Author Topic: Bhagavad Gita Saram - 6  (Read 1654 times)

Subramanian.R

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Bhagavad Gita Saram - 6
« on: May 04, 2009, 04:43:51 PM »
And it is only after knowing the Being, can one act without desire.
Bhagavan Ramana affirmed that it is only a Jnani who can be a good
Karma Yogi, renouncing the desire and fruits of all actions.  So included in His selection of the 42 verses, is the Gita's unequivocal
verse, "Even as a burning fire burns all fire into ashes, the fire of
eternal wisdom burns into ashes all works," (4.37), purifying them in the fire of wisdom so 'his works bind him not.'  Since Karma Yoga
is integral to the Bhagavad Gita, Juan Mascaro, [the translator]
in the introduction in his poetic and moving translation of the Gita
connects karma with bhakti.  Writes Mascero:  "All life is action,
but every little finite action should be a surrender to the Infinite....
every little work in life, however humble, can become an act of creation and therefore a means salvation, because in all true creation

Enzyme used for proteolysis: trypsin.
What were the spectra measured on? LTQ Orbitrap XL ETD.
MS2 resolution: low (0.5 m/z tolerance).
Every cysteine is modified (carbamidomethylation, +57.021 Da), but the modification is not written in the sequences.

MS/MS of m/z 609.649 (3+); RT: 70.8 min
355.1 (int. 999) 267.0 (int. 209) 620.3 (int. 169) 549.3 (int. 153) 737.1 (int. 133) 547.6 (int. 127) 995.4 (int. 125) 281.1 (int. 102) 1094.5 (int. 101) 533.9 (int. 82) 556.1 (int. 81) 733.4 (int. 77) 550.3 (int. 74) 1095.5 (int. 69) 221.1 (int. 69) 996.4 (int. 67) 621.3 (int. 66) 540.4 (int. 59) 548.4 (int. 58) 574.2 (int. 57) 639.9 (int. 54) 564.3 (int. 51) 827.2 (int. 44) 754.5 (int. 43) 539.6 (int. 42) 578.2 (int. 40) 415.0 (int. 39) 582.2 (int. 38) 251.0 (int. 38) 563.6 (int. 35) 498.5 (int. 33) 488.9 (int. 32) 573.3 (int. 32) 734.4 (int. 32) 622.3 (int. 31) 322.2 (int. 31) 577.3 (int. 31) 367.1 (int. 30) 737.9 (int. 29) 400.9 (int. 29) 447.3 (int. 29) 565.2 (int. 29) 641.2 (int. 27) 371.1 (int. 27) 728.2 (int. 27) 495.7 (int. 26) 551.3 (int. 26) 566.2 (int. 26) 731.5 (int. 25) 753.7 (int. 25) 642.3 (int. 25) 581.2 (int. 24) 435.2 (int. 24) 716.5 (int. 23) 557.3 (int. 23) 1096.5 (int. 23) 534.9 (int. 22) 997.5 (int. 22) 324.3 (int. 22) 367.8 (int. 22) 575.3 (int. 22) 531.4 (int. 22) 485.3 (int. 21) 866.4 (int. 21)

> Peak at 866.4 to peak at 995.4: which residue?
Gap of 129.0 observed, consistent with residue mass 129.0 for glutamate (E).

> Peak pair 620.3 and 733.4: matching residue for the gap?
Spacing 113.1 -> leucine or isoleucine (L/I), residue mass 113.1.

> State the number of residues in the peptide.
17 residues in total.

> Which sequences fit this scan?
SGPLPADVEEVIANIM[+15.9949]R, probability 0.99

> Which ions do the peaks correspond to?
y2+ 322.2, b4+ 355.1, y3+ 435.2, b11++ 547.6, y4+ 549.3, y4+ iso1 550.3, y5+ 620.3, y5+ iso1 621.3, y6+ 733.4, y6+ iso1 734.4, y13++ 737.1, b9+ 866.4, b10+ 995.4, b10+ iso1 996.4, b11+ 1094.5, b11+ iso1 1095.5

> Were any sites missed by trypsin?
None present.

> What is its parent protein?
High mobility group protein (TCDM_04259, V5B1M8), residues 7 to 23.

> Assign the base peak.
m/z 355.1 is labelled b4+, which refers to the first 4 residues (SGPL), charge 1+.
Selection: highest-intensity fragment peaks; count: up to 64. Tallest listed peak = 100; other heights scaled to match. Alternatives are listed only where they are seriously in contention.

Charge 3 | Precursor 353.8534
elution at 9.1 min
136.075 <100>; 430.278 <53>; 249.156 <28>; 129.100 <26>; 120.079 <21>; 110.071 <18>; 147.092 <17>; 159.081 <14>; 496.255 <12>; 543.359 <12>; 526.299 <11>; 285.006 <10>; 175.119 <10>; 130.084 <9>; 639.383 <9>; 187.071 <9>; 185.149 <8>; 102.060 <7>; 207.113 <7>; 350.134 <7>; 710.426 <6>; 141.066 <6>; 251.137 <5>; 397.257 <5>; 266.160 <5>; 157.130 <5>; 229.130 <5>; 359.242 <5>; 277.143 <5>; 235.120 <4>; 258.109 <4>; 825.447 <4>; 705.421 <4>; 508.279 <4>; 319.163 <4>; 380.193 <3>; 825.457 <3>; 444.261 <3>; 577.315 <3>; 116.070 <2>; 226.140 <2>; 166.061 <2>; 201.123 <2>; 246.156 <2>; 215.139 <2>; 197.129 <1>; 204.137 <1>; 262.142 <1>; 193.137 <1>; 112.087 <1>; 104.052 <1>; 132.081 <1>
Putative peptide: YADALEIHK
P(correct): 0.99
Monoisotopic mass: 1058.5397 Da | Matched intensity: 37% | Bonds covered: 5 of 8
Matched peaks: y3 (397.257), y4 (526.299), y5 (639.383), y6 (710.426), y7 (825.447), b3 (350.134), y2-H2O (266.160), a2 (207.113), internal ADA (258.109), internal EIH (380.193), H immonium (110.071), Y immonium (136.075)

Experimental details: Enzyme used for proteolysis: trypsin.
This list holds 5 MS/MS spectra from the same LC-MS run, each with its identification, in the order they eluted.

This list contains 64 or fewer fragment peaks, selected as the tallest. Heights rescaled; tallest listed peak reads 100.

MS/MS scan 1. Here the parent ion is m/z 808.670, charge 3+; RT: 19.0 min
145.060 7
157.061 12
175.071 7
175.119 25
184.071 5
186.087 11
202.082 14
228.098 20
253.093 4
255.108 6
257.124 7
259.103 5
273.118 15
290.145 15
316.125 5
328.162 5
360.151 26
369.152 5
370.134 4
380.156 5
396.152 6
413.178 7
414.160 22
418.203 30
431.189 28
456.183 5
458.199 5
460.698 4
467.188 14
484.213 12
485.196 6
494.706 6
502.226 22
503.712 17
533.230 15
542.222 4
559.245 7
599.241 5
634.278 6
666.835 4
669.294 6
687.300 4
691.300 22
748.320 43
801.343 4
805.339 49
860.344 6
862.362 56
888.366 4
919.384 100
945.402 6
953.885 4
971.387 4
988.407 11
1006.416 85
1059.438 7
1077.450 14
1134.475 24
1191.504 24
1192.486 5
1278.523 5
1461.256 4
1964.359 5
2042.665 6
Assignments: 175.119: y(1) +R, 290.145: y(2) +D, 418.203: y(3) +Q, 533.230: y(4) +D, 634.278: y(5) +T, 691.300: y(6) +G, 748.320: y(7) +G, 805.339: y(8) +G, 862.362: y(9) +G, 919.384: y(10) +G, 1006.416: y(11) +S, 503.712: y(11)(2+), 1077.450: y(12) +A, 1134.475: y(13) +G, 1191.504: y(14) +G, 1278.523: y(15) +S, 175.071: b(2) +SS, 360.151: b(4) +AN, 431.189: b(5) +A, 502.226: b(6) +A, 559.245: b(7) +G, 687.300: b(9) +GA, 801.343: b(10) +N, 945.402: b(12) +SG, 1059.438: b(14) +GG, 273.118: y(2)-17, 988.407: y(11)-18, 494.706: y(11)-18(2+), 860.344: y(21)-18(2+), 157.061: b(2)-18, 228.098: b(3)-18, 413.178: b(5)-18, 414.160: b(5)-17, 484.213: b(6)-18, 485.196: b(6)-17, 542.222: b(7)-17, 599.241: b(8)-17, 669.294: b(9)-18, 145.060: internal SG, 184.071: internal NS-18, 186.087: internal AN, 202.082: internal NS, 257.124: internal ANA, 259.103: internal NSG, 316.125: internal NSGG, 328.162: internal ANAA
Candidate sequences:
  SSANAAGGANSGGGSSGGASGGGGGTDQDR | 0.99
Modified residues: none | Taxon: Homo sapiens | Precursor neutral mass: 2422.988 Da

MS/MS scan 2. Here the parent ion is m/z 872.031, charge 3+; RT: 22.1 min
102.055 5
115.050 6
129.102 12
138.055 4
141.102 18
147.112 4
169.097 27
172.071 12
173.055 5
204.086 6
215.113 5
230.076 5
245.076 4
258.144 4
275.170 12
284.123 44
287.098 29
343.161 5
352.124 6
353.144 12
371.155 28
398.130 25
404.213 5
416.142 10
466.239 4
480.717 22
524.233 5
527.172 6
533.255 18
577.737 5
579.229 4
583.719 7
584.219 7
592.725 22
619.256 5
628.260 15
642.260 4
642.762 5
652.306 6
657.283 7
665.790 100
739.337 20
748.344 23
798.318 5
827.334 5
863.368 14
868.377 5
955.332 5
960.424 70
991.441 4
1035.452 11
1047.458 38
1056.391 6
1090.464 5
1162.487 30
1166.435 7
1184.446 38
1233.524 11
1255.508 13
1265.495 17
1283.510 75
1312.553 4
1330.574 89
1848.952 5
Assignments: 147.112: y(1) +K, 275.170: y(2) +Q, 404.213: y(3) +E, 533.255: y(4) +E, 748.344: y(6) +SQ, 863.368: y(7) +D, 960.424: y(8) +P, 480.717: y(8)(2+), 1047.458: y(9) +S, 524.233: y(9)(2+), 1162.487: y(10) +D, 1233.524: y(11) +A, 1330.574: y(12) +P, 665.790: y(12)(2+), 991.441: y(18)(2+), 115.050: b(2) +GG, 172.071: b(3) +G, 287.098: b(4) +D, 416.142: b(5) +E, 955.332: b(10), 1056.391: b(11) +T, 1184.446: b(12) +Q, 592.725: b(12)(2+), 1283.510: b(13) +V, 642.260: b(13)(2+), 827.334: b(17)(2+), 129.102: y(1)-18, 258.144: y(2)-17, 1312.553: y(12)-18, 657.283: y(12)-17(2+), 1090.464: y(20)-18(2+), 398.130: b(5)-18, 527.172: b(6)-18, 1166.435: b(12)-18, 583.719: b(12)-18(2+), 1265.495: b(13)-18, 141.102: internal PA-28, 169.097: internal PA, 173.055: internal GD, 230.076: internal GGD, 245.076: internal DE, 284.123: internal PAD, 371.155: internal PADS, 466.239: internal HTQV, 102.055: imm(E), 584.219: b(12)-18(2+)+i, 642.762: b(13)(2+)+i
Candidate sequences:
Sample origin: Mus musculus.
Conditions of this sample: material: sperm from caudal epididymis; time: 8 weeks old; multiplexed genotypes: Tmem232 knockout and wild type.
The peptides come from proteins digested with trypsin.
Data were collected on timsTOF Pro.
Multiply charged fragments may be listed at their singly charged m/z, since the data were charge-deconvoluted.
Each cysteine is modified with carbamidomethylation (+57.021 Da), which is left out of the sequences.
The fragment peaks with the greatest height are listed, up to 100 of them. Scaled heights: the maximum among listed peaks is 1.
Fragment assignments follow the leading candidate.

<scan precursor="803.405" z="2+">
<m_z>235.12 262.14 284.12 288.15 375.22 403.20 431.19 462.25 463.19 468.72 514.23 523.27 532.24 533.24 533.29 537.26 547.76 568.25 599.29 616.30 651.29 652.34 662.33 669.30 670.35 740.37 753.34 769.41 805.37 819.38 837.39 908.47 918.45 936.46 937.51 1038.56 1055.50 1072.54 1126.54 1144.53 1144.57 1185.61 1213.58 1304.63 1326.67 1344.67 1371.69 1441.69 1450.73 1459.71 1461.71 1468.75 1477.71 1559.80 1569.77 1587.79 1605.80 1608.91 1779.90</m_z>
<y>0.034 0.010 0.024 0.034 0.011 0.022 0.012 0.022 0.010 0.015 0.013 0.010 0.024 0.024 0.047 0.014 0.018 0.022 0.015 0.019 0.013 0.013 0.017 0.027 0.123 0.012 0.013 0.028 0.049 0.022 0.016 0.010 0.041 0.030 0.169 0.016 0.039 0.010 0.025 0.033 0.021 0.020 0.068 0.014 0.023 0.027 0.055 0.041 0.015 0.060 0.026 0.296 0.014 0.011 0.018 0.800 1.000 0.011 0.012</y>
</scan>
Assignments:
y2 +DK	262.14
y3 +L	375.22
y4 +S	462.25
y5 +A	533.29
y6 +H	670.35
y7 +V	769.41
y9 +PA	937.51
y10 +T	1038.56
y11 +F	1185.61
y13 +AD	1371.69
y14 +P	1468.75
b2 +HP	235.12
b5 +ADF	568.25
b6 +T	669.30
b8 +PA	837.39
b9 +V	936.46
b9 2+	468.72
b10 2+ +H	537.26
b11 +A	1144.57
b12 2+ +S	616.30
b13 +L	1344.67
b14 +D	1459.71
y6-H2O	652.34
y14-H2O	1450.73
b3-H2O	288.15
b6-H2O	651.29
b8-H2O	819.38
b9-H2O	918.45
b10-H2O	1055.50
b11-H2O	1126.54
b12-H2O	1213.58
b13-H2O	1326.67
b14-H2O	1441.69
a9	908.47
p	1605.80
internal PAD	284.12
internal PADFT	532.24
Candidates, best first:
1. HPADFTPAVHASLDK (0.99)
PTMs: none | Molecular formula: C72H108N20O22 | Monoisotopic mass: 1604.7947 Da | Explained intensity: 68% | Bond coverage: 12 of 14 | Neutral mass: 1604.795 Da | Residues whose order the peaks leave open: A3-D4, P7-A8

we reconcile the finite with the Infinite, hence the joy of pure
creation."

And connecting karma with jnana , he writes, "When vision is pure
and when ceation is pure, there is always joy."

After giving primary significance to the state of the man of self
realization and next to the paths that lead to it -- the yoga of bhakti
and the yoga of jnana, Bhagavan Ramana then places emphasis on
the Self --- the eternal Spirit.  As in the Upanishads, the selection
highlights the eternal and immutable aspects of the Spirit.  It also
highlights its omnipresence, its indestructibility, its immovablity,
its ever-oneness.  It is interwoven in creation, present in man and
in all.  It dwells in matters but is pure from the touch of matter just
as the omnipresent ether is pure because it is intangible.

(Source: As indicated before.)

Arunachala Siva.